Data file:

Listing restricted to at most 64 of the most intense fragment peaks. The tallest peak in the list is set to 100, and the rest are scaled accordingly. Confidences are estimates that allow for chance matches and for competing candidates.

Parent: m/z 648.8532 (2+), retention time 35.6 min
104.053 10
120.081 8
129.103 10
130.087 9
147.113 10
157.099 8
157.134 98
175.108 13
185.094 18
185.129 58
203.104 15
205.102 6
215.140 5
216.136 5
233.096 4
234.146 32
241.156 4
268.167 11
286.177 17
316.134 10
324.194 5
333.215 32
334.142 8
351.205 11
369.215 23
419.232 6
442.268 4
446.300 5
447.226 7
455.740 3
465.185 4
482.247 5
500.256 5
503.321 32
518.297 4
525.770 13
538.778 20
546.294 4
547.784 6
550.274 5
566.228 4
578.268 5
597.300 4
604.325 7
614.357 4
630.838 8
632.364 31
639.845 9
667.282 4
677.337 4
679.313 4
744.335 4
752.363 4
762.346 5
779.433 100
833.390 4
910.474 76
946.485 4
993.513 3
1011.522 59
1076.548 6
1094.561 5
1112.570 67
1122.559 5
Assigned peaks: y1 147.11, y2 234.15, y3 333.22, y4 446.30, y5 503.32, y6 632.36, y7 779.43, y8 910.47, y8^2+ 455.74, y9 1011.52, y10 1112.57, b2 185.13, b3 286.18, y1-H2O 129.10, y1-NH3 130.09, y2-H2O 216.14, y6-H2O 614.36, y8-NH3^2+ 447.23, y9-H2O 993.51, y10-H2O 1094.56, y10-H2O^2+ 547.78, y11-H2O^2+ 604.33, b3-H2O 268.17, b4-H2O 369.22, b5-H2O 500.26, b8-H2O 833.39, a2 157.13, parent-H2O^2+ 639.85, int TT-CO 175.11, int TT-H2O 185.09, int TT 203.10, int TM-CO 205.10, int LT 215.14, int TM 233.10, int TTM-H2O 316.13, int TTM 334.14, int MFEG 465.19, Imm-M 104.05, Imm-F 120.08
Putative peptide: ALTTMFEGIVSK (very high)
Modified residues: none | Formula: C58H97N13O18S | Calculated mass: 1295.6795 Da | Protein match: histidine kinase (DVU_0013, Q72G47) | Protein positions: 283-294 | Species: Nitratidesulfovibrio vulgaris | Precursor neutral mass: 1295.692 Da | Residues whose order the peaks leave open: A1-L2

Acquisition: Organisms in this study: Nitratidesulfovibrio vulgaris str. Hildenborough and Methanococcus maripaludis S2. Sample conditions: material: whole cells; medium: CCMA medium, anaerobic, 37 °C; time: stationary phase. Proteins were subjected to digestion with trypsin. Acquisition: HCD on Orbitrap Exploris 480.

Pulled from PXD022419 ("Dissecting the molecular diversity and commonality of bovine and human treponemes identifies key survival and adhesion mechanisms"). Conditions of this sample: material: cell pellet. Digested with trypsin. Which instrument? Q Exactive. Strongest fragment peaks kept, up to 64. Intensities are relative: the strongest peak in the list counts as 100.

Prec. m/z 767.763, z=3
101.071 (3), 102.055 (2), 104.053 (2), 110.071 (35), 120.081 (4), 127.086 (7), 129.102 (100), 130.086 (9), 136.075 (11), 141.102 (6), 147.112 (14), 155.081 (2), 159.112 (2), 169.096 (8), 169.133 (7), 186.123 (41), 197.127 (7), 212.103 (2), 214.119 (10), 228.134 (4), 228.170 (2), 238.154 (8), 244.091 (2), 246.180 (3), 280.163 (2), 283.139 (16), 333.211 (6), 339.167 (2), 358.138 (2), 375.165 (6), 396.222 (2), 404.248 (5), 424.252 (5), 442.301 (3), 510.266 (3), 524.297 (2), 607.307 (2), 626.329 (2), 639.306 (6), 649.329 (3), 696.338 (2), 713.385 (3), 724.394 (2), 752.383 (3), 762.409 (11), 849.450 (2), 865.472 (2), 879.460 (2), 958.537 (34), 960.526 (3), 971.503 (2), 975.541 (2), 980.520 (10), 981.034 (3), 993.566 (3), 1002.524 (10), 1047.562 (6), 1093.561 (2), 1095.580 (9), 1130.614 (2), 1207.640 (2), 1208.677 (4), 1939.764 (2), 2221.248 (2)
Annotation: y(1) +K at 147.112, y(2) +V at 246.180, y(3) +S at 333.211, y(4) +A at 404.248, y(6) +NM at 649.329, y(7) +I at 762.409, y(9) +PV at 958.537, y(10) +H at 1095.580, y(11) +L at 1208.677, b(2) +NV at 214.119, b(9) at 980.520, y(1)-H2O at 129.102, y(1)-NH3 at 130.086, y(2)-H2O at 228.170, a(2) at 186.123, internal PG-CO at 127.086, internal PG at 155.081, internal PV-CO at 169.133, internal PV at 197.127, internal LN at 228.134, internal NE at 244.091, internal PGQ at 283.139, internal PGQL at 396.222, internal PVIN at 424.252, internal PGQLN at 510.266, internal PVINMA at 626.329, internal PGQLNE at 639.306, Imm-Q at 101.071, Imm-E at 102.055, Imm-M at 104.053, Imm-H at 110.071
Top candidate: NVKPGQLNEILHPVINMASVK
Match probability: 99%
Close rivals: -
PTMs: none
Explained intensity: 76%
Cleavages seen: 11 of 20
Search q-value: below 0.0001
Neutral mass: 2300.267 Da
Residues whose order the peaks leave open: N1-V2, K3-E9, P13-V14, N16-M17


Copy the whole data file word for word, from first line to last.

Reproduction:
Listing restricted to at most 64 of the most intense fragment peaks. The tallest peak in the list is set to 100, and the rest are scaled accordingly. Confidences are estimates that allow for chance matches and for competing candidates.

Parent: m/z 648.8532 (2+), retention time 35.6 min
104.053 10
120.081 8
129.103 10
130.087 9
147.113 10
157.099 8
157.134 98
175.108 13
185.094 18
185.129 58
203.104 15
205.102 6
215.140 5
216.136 5
233.096 4
234.146 32
241.156 4
268.167 11
286.177 17
316.134 10
324.194 5
333.215 32
334.142 8
351.205 11
369.215 23
419.232 6
442.268 4
446.300 5
447.226 7
455.740 3
465.185 4
482.247 5
500.256 5
503.321 32
518.297 4
525.770 13
538.778 20
546.294 4
547.784 6
550.274 5
566.228 4
578.268 5
597.300 4
604.325 7
614.357 4
630.838 8
632.364 31
639.845 9
667.282 4
677.337 4
679.313 4
744.335 4
752.363 4
762.346 5
779.433 100
833.390 4
910.474 76
946.485 4
993.513 3
1011.522 59
1076.548 6
1094.561 5
1112.570 67
1122.559 5
Assigned peaks: y1 147.11, y2 234.15, y3 333.22, y4 446.30, y5 503.32, y6 632.36, y7 779.43, y8 910.47, y8^2+ 455.74, y9 1011.52, y10 1112.57, b2 185.13, b3 286.18, y1-H2O 129.10, y1-NH3 130.09, y2-H2O 216.14, y6-H2O 614.36, y8-NH3^2+ 447.23, y9-H2O 993.51, y10-H2O 1094.56, y10-H2O^2+ 547.78, y11-H2O^2+ 604.33, b3-H2O 268.17, b4-H2O 369.22, b5-H2O 500.26, b8-H2O 833.39, a2 157.13, parent-H2O^2+ 639.85, int TT-CO 175.11, int TT-H2O 185.09, int TT 203.10, int TM-CO 205.10, int LT 215.14, int TM 233.10, int TTM-H2O 316.13, int TTM 334.14, int MFEG 465.19, Imm-M 104.05, Imm-F 120.08
Putative peptide: ALTTMFEGIVSK (very high)
Modified residues: none | Formula: C58H97N13O18S | Calculated mass: 1295.6795 Da | Protein match: histidine kinase (DVU_0013, Q72G47) | Protein positions: 283-294 | Species: Nitratidesulfovibrio vulgaris | Precursor neutral mass: 1295.692 Da | Residues whose order the peaks leave open: A1-L2

Acquisition: Organisms in this study: Nitratidesulfovibrio vulgaris str. Hildenborough and Methanococcus maripaludis S2. Sample conditions: material: whole cells; medium: CCMA medium, anaerobic, 37 °C; time: stationary phase. Proteins were subjected to digestion with trypsin. Acquisition: HCD on Orbitrap Exploris 480.

Pulled from PXD022419 ("Dissecting the molecular diversity and commonality of bovine and human treponemes identifies key survival and adhesion mechanisms"). Conditions of this sample: material: cell pellet. Digested with trypsin. Which instrument? Q Exactive. Strongest fragment peaks kept, up to 64. Intensities are relative: the strongest peak in the list counts as 100.

Prec. m/z 767.763, z=3
101.071 (3), 102.055 (2), 104.053 (2), 110.071 (35), 120.081 (4), 127.086 (7), 129.102 (100), 130.086 (9), 136.075 (11), 141.102 (6), 147.112 (14), 155.081 (2), 159.112 (2), 169.096 (8), 169.133 (7), 186.123 (41), 197.127 (7), 212.103 (2), 214.119 (10), 228.134 (4), 228.170 (2), 238.154 (8), 244.091 (2), 246.180 (3), 280.163 (2), 283.139 (16), 333.211 (6), 339.167 (2), 358.138 (2), 375.165 (6), 396.222 (2), 404.248 (5), 424.252 (5), 442.301 (3), 510.266 (3), 524.297 (2), 607.307 (2), 626.329 (2), 639.306 (6), 649.329 (3), 696.338 (2), 713.385 (3), 724.394 (2), 752.383 (3), 762.409 (11), 849.450 (2), 865.472 (2), 879.460 (2), 958.537 (34), 960.526 (3), 971.503 (2), 975.541 (2), 980.520 (10), 981.034 (3), 993.566 (3), 1002.524 (10), 1047.562 (6), 1093.561 (2), 1095.580 (9), 1130.614 (2), 1207.640 (2), 1208.677 (4), 1939.764 (2), 2221.248 (2)
Annotation: y(1) +K at 147.112, y(2) +V at 246.180, y(3) +S at 333.211, y(4) +A at 404.248, y(6) +NM at 649.329, y(7) +I at 762.409, y(9) +PV at 958.537, y(10) +H at 1095.580, y(11) +L at 1208.677, b(2) +NV at 214.119, b(9) at 980.520, y(1)-H2O at 129.102, y(1)-NH3 at 130.086, y(2)-H2O at 228.170, a(2) at 186.123, internal PG-CO at 127.086, internal PG at 155.081, internal PV-CO at 169.133, internal PV at 197.127, internal LN at 228.134, internal NE at 244.091, internal PGQ at 283.139, internal PGQL at 396.222, internal PVIN at 424.252, internal PGQLN at 510.266, internal PVINMA at 626.329, internal PGQLNE at 639.306, Imm-Q at 101.071, Imm-E at 102.055, Imm-M at 104.053, Imm-H at 110.071
Top candidate: NVKPGQLNEILHPVINMASVK
Match probability: 99%
Close rivals: -
PTMs: none
Explained intensity: 76%
Cleavages seen: 11 of 20
Search q-value: below 0.0001
Neutral mass: 2300.267 Da
Residues whose order the peaks leave open: N1-V2, K3-E9, P13-V14, N16-M17